Why have so many residents in Detroit’s communities of color turned down the city’s offer to plant free trees in front of their homes?
Because no one asked them if they wanted the trees.
They should want them — at least, that’s how a researcher might think. After all, there’s lots of evidence that trees provide multiple benefits to urban residents — from relief from heat waves to cleaner air to increased property values, and maybe even improved mental health. So why wouldn’t you want a free tree?
CityLab reported this story in January: the University of Vermont researcher Christine E. Carmichael went to Detroit and interviewed some of the Detroiters who had said no to the trees during 2011-2014. The interviews eventually formed the basis for Carmichael’s paper (written with Maureen H. McDonough) published in Society & Natural Resources in January.
Of course, it turns out there’s a backstory that the tree advocacy group didn’t know about: trees were cut down in African-American Detroit neighborhoods after the 1967 race rebellion there. The city said the cutting was meant stop the spread of Dutch Elm disease. The residents had what Carmichael terms an alternative “heritage narrative”: they thought the tree cutting helped Detroit police “better surveil their neighborhoods from helicopters and other high places after the urban uprising,” writes CityLab reporter Brentin Mock.
Bottom line: the interviewed residents didn’t trust the city — certainly not about trees.
Mock also reported that the residents didn’t trust The Greening of Detroit, the organization planning the planting and tree maintenance. Most of its volunteers were white and not from Detroit. It only had one community outreach staffer. The development of the urban forestry plans didn’t include neighborhood residents. Outreach was limited to fliers and announcements at community meetings.
The research on the benefits of trees died on the windshield of one-way research communication.
If you want to effectively deliver research-based insights to a community, you have to build trust and authority with that community. Building trust and authority relies on dialogue and listening and transparency — not just credentials and expertise. You need to learn a lot about the community with which you’re talking — including whether that community’s previous history with research cast them as “subjects” or invited them in as co-creators; how they might or might not have benefited from the findings (or even been informed about them); and whether action taken in their community based on research was taken with their input.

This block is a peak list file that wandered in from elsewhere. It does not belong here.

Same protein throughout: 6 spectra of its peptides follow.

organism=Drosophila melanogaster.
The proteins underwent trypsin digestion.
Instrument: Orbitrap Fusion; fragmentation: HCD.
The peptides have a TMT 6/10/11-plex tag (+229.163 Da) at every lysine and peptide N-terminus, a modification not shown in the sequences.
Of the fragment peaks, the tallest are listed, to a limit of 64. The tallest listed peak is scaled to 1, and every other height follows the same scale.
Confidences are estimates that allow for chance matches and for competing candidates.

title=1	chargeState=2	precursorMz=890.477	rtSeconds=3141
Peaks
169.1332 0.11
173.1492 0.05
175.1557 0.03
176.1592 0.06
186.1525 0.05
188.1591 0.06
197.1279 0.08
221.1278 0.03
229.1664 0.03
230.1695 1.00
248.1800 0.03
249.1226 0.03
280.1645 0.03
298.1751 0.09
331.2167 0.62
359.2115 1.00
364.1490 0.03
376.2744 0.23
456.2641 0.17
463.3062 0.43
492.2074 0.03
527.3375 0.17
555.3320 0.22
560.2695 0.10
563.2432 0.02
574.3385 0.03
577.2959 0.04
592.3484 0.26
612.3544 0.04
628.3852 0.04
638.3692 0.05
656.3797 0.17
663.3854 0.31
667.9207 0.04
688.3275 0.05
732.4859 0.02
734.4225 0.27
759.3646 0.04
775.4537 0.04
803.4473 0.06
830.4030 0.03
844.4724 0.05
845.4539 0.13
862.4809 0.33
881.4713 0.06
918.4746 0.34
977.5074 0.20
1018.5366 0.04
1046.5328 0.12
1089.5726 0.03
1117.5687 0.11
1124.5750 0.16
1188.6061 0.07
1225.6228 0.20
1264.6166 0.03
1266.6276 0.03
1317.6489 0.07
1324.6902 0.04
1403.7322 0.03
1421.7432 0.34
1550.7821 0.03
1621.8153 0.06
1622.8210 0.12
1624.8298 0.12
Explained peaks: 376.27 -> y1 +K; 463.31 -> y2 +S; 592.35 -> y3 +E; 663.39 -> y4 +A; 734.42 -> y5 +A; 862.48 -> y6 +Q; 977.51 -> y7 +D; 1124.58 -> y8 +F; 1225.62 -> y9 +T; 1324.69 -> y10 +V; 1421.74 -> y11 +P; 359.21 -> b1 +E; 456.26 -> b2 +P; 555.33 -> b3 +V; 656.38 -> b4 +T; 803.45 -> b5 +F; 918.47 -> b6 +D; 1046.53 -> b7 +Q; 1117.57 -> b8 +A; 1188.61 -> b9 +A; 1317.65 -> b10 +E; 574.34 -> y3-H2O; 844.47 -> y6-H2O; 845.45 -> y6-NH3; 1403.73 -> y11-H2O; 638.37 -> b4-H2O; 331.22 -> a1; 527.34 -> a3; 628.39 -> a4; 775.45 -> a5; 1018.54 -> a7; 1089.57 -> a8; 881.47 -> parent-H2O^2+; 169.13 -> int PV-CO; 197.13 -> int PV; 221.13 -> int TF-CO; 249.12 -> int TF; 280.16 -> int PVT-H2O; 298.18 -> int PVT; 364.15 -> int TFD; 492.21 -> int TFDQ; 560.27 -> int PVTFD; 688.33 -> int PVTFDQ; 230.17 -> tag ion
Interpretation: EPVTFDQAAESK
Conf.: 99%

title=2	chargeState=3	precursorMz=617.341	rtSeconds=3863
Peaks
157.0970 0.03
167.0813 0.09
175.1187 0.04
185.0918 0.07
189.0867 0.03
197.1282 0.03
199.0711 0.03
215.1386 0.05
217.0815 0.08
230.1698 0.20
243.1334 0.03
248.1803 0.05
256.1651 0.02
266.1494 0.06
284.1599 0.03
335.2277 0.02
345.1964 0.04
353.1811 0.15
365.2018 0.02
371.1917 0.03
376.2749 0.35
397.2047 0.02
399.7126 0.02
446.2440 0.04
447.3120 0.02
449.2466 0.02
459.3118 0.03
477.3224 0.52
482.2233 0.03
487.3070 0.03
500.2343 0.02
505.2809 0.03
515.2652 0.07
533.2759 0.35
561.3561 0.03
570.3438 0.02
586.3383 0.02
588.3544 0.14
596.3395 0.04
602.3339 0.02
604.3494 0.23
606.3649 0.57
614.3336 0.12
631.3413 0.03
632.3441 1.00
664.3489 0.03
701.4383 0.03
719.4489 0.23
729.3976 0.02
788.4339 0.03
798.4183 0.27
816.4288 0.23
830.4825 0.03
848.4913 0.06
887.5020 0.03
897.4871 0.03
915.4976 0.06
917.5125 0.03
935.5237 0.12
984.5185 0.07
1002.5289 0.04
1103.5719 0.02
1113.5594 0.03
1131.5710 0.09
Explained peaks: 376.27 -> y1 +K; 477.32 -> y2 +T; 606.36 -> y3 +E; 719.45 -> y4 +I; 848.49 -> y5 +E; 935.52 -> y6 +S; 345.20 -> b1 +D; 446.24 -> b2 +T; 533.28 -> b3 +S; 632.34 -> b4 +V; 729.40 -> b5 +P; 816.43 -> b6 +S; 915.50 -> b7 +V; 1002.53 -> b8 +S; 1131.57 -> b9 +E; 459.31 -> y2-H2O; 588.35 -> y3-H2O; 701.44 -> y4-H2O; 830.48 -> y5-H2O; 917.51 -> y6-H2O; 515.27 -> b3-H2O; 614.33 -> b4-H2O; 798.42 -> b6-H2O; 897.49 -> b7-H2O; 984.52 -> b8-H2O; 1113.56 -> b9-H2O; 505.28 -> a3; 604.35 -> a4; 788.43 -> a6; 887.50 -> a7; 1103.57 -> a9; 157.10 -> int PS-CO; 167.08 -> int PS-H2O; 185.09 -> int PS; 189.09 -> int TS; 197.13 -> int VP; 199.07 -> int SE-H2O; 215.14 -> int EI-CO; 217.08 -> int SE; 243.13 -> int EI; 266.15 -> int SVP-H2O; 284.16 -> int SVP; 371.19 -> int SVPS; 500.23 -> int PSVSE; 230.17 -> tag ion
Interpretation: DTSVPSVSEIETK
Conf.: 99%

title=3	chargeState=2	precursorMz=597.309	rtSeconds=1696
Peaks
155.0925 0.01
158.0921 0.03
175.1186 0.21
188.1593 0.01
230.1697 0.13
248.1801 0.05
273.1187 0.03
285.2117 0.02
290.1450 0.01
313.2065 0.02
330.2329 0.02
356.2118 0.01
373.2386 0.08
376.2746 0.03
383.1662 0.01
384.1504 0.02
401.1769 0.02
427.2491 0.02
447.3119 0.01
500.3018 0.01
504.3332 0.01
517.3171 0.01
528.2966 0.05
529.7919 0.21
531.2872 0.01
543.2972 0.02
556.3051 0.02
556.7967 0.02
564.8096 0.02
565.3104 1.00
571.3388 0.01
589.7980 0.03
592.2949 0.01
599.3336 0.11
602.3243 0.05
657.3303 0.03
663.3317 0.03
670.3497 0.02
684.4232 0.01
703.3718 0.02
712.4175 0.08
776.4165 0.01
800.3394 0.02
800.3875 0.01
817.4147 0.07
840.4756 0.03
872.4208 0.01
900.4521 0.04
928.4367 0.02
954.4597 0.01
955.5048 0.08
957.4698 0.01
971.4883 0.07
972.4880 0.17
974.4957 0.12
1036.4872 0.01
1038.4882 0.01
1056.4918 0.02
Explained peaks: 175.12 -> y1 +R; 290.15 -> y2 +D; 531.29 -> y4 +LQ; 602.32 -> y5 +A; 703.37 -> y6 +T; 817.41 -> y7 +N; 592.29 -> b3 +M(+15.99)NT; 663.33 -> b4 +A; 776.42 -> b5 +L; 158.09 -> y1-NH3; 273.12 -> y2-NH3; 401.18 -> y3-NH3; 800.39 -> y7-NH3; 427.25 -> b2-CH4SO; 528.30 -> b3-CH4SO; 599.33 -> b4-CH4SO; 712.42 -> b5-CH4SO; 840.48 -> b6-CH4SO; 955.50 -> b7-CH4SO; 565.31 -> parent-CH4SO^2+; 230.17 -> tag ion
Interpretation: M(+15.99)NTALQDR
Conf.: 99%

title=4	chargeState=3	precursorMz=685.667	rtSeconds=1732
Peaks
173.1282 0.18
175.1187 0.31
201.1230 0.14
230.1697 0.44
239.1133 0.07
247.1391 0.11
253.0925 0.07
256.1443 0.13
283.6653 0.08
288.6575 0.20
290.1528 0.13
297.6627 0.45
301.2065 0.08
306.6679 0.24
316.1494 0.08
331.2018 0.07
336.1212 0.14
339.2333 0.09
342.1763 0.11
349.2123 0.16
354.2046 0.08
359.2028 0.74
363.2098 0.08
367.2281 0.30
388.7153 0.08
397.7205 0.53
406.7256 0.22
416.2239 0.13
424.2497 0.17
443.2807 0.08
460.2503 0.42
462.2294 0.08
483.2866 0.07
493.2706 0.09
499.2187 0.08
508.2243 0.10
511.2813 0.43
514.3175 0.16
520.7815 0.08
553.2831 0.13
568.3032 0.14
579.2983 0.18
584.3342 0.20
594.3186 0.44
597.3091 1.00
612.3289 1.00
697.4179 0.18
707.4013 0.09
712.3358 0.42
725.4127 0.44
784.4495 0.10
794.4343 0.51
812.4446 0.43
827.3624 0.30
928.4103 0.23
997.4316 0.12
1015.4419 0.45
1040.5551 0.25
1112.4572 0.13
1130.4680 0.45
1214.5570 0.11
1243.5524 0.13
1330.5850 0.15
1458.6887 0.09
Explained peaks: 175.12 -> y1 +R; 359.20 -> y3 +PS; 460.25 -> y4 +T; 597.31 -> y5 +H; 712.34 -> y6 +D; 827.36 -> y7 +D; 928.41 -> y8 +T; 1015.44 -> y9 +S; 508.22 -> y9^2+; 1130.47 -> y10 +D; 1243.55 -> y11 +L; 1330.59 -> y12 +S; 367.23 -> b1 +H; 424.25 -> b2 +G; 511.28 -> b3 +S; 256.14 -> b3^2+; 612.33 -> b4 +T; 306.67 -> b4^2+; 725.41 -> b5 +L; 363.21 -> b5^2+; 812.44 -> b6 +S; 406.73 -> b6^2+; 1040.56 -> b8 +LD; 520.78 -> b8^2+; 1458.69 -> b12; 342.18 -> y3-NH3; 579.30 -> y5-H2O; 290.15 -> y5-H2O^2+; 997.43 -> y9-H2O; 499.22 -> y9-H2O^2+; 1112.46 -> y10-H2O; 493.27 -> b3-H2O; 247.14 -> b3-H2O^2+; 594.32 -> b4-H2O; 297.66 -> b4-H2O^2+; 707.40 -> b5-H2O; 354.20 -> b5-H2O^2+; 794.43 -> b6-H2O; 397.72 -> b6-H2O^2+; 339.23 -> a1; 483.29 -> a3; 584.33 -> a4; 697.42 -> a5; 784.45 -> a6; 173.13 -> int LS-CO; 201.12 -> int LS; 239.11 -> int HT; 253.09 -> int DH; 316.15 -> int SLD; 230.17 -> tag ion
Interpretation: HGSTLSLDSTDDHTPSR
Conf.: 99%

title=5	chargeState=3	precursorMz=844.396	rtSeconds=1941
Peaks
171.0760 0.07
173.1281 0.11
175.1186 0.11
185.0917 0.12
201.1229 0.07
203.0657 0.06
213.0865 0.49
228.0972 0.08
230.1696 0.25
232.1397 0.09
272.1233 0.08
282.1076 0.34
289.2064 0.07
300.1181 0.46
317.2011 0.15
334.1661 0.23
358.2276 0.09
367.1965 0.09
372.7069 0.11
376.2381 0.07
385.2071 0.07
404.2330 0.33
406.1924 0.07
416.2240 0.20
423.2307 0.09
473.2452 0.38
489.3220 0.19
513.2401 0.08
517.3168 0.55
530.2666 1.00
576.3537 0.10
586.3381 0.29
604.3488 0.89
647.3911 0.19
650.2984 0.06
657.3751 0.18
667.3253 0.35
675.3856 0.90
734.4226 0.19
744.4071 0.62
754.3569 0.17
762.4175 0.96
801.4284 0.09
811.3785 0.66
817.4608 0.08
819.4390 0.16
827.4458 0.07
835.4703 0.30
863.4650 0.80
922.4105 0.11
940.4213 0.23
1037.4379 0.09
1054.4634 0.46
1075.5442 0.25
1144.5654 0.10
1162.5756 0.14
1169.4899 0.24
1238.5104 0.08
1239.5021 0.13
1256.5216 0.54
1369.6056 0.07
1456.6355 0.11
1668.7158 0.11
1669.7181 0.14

So, the first component of establishing a research-driven POV is to signal: who are you in relationship to us?
Have you listened to us and allowed us to participate in your research, and how?
How might we use and share what you have found?
In other words: what makes you credible (in addition to your research findings) for us?
Toward a model for this kind of transparency: Alvaro Huerta’s HuffPo piece “A Chicana/o Manifesto on Community Organizing: Reflections of a Scholar-Activist,” as well as his piece for Inside Higher Ed, “Viva the Scholar-Activist!”
In the HuffPo article, Huerta details his scholarly foundation, his student and community activism, and his life history growing up in poverty before writing a mini-manifesto for community organizers.
For Inside Higher Ed, Huerta takes a clear stand: his scholarship feeds into a larger mission, to improve the lives of historically marginalized communities.
This kind of transparency is very rare among researchers. We would rather assume research = credibility.
You’ll plant a lot fewer trees with that mindset, literally and figuratively.